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Video: Witch Hazel Water - How To Use It Safely?
Hamamelis virginiana is a plant which is becoming more and more popular among adherents of natural medicine. You can find it in the form of witch hazel water, witch hazel floral water, or witch hazel lotion which are used to relieve a variety of skin conditions. This is all thanks to its anti-inflammatory and hemostatic properties. The benefits of witch hazel are a lot, but that doesn't necessarily mean that this ingredient is safe for your skin. Read on to learn more about the plant's health claims and how to safely use it as a natural remedy.
Witch hazel water - what exactly is it?
We are sure that some part of you has never heard of this plant, but for others it is a well-known product. In fact, the most important question is: "Do you know how to use it?" ". So, to explain it to you, we will first start with a little review of the Hamamelis virginiana plant.
Witch hazel is a shrub native to North America. It has been used for centuries by Native Americans as a remedy for various skin problems. The leaves and bark of the plant contain 8% to 12% tannins. These are the active ingredients, to which the astringent, anti-inflammatory and hemostatic effects of the plant are attributed. And as for witch hazel water, it is a liquid that is distilled from dried leaves, bark and partially dormant witch hazel twigs.
The benefits of witch hazel
When applied to the skin, witch hazel water has the potential to relieve irritation, injury, and inflammation. Here are some of the most common uses for this American shrub:
Astringent and antibacterial, witch hazel water reduces excess sebum and helps treat acne and tighten pores. The idea behind witch hazel for the treatment of acne is that it can act as an astringent in drying up acne pimples.
Conditions Some research suggests that topical application of witch hazel to sensitive skin may be of benefit in the treatment of inflamed, irritated, or damaged skin. In fact, witch hazel has been shown to suppress erythema - a redness of the skin caused by injury or irritation. You can also use it to soothe the skin in cases of eczema, psoriasis, and rosacea. In these cases, gently press on the skin. Do not rub it, as this can cause further irritation. Using a witch hazel lotion is also a good idea. Apply it to the skin following the directions on the label.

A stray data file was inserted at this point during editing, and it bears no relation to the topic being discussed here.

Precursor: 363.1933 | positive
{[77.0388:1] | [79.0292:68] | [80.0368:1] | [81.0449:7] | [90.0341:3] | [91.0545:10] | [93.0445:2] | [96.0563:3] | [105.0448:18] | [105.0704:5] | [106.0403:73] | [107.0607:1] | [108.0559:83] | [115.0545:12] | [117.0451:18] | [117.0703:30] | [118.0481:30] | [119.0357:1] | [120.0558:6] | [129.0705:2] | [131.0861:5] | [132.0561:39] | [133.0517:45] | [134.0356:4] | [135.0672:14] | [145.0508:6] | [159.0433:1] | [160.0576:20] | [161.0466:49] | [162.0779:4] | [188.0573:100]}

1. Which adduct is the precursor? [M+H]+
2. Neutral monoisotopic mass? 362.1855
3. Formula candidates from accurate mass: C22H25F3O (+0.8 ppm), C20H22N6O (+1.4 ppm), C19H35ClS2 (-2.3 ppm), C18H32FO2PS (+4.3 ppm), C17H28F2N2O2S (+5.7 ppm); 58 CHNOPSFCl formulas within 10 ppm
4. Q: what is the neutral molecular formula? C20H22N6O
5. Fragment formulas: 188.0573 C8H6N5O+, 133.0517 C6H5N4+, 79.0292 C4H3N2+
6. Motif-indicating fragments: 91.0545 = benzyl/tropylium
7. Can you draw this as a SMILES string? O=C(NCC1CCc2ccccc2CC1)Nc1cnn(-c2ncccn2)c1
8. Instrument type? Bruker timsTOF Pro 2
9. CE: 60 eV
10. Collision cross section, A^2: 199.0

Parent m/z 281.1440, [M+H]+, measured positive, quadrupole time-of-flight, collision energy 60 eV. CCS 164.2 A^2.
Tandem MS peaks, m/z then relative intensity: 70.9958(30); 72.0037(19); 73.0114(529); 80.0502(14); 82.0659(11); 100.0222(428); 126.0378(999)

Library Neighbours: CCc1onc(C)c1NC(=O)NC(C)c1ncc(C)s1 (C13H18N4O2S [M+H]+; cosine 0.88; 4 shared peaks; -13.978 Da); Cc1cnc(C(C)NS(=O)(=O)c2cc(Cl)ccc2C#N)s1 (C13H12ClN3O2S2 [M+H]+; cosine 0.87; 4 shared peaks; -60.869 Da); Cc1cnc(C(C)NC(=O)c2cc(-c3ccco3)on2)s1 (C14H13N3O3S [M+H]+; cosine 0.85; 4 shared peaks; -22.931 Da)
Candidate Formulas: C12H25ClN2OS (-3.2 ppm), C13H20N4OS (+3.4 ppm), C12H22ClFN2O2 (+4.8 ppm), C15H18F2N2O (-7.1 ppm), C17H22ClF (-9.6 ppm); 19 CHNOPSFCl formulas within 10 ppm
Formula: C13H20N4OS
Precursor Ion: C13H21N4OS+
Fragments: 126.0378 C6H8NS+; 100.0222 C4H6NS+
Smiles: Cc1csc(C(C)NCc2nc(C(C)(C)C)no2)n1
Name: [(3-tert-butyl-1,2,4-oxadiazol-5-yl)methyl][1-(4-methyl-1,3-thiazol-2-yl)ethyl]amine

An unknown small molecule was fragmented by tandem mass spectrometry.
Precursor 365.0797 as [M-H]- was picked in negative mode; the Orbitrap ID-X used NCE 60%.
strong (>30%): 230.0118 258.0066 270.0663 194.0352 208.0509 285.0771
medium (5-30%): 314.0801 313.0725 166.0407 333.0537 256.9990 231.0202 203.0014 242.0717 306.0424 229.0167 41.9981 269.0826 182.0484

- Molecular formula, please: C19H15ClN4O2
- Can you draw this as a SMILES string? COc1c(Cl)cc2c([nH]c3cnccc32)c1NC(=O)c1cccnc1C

Witch hazel is often used as a natural remedy to relieve the pain and discomfort caused by hemorrhoids. Water made with an extract of the plant is usually added to a cloth or cotton ball and applied directly to the affected area to soothe the skin. Plus, it has hemostatic properties, which means witch hazel can stop possible bleeding.
Scalp Sensitivity Scalp
sensitivity can be caused by a number of factors, from cosmetic hair treatments to skin conditions, such as psoriasis or seborrheic dermatitis. Applying a little witch hazel to your scalp before washing your hair can help treat sensitivity and relieve symptoms.
Due to its ability to decrease inflammation and act as an astringent, witch hazel is sometimes used to treat sore throat. Boil one teaspoon (5 ml) of witch hazel in 240 ml of water for about 10 minutes. Then gargle with the mixture.
How to use witch hazel water safely?
Most people can use witch hazel safely without any risk or unwanted side effects. The caveat is that witch hazel water, like any cosmetic that applies to the skin, may not be effective for everyone. If you are trying witch hazel for the first time, it is a good idea to test it on a small area of skin away from your face, such as the inner side of your arm. In a few days, if you don't see any redness, rash, or dryness, you can use it daily. In addition, orally, you can take up to 3 to 4 teaspoons (15 to 20 ml) of witch hazel per day. Ingestion of large amounts may cause stomach irritation and vomiting.
Witch hazel hydrosol beauty tips
Witch hazel hydrosol is actually water loaded with aromatic compounds from the plant, obtained at the same time as essential oils. This happens during the steam distillation of plants. Hydrosols are also called “floral waters” when the part of the distilled plant is the flower. Here's how to use it:
- Tonic for irritated skin - mix 15% witch hazel hydrosol with 60% lemon balm hydrosol, 5% vegetable glycerin and 10% liquid aloe vera.
- Face tonic - mix 40% witch hazel hydrosol with 60% rose water.
- Aftershave Tonic - mix 40% witch hazel hydrosol with 60% rosemary hydrosol.
- Prepare a cold compress to treat bruises on the skin, bruises and sunburns.